“Food is medicine. Hippocrates said this a thousand years ago. ‘Let food be thy medicine.’ Guess what? He’s right.”

So instead of always reaching for a pill via a health care industry that he says is “pharmaceutical-driven,” Nish has nine ways to prevent illness or help overcome it, based on his years of research.

Five ways to eat right

No added sugar. Overconsumption of sugar is linked to numerous health problems, Nish said. The World Health Organization recommends six teaspoons of sugar or less every day. There are 19 teaspoons in a 20-ounce bottle of one variety of soda, Nish said. Parents think they are giving their kids a healthy breakfast by feeding them granola, yogurt and a glass of juice for breakfast. The granola alone can have 18 grams of sugar, and the juice “is just sugar,” he said. He said 80 percent of processed foods include added sugar. And sugar substitutes are even worse because of the metabolic response in your body.

No refined grains. That means no white or wheat flour. Chips? Gone. Processed food? Gone.

Eat vegetables and fruits. Nish recommends seven servings of vegetables and two servings of fruit per day. Exclude potatoes and sweet corn because they are “just starch.”

Eat nuts. Plain, unadulterated nuts give you a high-quality fat. Fats are vital for brain development. He also includes small 3- to 4-ounce servings of meat, a food that “has got a bad rap.” He said he eats meat from a local farmer that doesn’t include the hormones or antibiotics present in many large-scale meat manufacturers.

Get rid of all vegetable oils. Extra virgin olive oil is good and butter is safe, he said. Get rid of vegetable oil. He recommends your kitchen include only one cupboard and perhaps two refrigerators for all the fresh foods you should be eating. He shops exclusively at farmers' markets in the warm months and buys local and organic in the winter at stores that stock it or from the Iowa Food Cooperative.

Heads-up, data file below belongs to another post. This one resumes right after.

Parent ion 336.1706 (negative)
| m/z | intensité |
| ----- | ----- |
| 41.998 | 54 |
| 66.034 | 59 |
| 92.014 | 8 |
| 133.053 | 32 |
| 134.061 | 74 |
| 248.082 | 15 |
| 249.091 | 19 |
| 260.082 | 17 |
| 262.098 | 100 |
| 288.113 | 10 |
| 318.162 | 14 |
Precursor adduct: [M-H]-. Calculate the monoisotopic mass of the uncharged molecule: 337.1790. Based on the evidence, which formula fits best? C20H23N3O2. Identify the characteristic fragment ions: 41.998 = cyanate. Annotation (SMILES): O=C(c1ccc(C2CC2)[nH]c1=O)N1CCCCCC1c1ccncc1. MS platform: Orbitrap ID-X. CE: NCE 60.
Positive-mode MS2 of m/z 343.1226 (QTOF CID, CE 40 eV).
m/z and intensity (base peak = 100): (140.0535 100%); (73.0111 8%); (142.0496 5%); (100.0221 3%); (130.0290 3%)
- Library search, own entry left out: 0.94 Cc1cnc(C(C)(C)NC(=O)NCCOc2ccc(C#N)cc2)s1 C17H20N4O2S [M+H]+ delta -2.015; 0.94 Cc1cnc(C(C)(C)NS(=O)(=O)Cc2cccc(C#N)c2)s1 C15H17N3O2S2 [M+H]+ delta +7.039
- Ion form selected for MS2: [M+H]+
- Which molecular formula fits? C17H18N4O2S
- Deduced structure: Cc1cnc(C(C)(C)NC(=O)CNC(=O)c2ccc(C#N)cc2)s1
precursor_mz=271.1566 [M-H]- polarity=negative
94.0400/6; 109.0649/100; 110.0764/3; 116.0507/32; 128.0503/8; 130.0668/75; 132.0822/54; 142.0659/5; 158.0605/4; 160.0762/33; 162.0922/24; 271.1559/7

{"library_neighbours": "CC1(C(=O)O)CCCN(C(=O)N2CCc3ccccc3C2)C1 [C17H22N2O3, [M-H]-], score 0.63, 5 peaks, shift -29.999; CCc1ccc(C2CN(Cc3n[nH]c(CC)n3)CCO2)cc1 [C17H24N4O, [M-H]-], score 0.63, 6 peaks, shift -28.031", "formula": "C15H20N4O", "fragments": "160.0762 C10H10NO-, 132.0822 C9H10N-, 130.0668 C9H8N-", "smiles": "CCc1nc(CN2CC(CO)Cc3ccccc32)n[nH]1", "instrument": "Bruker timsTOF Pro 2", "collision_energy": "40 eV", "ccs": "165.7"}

Four more ways to live healthy, beyond your diet

Exercise. Try to get exercise every day, at minimum five times a week, preferably 30 minutes outside to get the added health benefits of nature, he said. Exercise, to Americans, is often about going faster and harder as a fix for weight loss, when diet should be the key. Yet exercise provides all kinds of benefits, such as gaining muscle and improving cardiovascular, respiratory and brain health.

Sleep. Get eight hours of sleep a night. Don’t look at screens for up to 90 minutes before bedtime, and limit caffeine after noon or exercise for up to two to four hours before. Dim the lights as the evening progresses and sleep in a cool, dark room without TVs or even LED lights that limit the release of melatonin.

Stress management. Slow down. Do breathing exercises or meditation for 15, 20 minutes a day. He also recommends staying away from negative news. “You can change your life if you change your reality,” he said. “But you can’t change other people; you can only change your reaction to them.”

Socialization. Isolated people have higher rates of illness. Find good friends who aren’t toxic. “We are so caught up in our society with things that make people happy. We know it’s not a new car or phone,” Nish said. “It’s really stable, loving relationships.”

For more information on Nish’s presentations, contact him at